I'm planning my first trip up to the 4 corners area. Hope you get there some day.

    Congrats on your first thirty, as always, you are in our thoughts.


  • I like to swim and I was a good swimmer (I enjoyed swimming far, just to feel the silence), but I cannot imagine how immense and lonely the ocean may be to someone who crosses it the way you do. I don't want to say any nonsense, but I think I would start talking to myself. Even though I don't understand much of the technical details, your writing is really something that we get attached to. Keep your strength, brave girl.

  • So many good questions … I hate to add one more. BUT here goes: RozTracker shows Roz's current position dead center over what appears to be a humongous volcano!

    Judging from Google's distance scale, the undersea mountain is about 30 miles in diameter. But I suppose the ocean depth is only 2 or 3 miles, so let's suppose the volcano has an "altitude" of 1.5 miles. That would be about a 10% slope which does not seem to be a terribly steep — equivalent to a very steep grade on a highway in the Rockies or a peculiar short stretch of I-280 in West Orange, NJ.

    Is there an oceanographer in the house?

    Anybody have information on those undersea mountains and their impact on currents and whether one would notice their impact on the surface?

    I suppose Roz is oblivious to that ginormous pile of volcanic (?) slag.

  • I honestly don't know what to say since I know nothing about what you are doing but I am truly fascinated and can't stop reading. Thanks.

  • Facebook post answers the volcano question:

    "Roz Savage took a tumble. cut on bum. trying to apply bandaid. need crewmate!"

    Hope you are ok Roz … But you should still take two Aspirin and call in the morning.

  • I know it's too late now, but perhaps for your next voyage you should try out "Gloves in a Bottle". It'a a lotion that protects your skin from all sorts of things and keeps your skin healthy. I use it when I work with paint or dye so that I don't end up with stained skin. I was thinking that perhaps this would help protect your skin/bum from the salt water.

    Best wishes, thoughts, prayers, and vibes for a safe and fabulous journey! Cheers!

  • Hi Roz,
    I continue to vividly remember the powerful question you asked our world during your May 15 The Climate Project presentation at the Nashville Summit. It is the question whose positive answer can drive us all to follow, support, and encourage you, while also challenging us to emulate your courage in your efforts to help rescue a civilization in dire peril – one oar-stroke at a time.
    You said, “So we have to ask ourselves, is our continued survival as a species something that we care about? Is it a strong enough reason for us to take the short-term pain to achieve the long-term gain? Do we believe we are worth saving?”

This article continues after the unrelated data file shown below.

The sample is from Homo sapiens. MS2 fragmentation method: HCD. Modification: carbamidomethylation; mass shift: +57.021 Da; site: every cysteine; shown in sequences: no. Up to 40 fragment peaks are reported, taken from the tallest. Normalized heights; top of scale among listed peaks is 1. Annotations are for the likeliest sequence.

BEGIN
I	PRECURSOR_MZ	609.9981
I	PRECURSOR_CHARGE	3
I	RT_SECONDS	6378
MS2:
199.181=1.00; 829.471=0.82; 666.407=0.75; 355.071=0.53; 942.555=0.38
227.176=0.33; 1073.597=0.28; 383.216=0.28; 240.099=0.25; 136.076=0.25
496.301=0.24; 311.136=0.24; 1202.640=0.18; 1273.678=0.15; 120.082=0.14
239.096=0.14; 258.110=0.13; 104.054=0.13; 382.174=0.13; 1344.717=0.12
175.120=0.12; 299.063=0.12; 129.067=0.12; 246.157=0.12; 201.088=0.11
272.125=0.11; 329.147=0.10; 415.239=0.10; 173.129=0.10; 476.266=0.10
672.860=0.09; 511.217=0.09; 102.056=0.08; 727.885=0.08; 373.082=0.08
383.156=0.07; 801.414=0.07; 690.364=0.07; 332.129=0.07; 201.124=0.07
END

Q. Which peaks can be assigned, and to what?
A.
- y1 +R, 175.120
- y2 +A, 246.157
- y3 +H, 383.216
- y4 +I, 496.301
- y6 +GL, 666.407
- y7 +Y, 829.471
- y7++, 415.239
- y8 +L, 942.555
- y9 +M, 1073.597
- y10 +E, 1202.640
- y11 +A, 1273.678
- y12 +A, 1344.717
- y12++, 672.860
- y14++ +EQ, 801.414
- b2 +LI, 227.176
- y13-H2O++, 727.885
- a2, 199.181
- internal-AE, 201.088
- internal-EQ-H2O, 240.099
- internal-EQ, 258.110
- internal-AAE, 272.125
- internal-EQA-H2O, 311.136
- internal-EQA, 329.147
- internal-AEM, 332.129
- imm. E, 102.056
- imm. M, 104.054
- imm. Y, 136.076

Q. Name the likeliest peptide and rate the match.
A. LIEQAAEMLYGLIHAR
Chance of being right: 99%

With you as a wonderful on-going and inspiring example, we must answer you, “Yes, Roz, we believe we’re worth it.” And then act accordingly – one sometimes painful stroke at a time.

  • Hello Roz – I came across your blog tonight via Blogger's "Blogger Buzz" where you were highlighted. Rightly so – I've read several posts and enjoy how you are writing about your adventure. Thanks so much for sharing with all of us in the world wide web. I look forward to reading more through my feed. May God bless you and Keep you as your journey. – Tracy

  • Hi Everyone,

    Great news…our fearless friend Roz is making amazing progress and in the next 24 hours, she'll cross the 1,000 mile mark!

    Show your support, help us raise some money for Roz and join in a fun game: make your guess as to the exact time (to the nearest second) that she'll hit that mark. Use the RozTracker ( to inform your guessing.

    Submit your guess in a Tweet (use #roz1000 so we can track it) or on her Facebook Fan Page Wall.

    If you make a donation to Roz's PayPal account (see for the link) between now and the time she hits 1,000 miles, then Roz will give you (and your website if you want!) a BIG shout-out to thousands of people all over the world in a blog, Tweet, and on her website.

    The winner will be announced tomorrow.

    How we'll calculate:

    Please make your guess to the nearest second in Hawaii time (GMT-10, or 3 hours behind the US west coast). We will calculate the exact time she hits 1,000 miles by using the two GPS points that come immediately before and after it happens, according to the RozTracker.

    Hint: if you click on Roz's icon on the map, her distance logged is listed to the nearest tenth of a mile under "Voyage Statistics".

    Spread the word, and GOOD LUCK!

    Team Roz

  • Cheers from Alaska! Congrats on the 1k mark, hooray!

    I've been enjoying your blog, thank you for sharing your adventure. When I meet an obstacle during the course of my day and get grumpy about it, I remind myself that there's a woman out there rowing ACROSS THE ATLANTIC (naked!)and my little speed bump is nothing I can't surmount.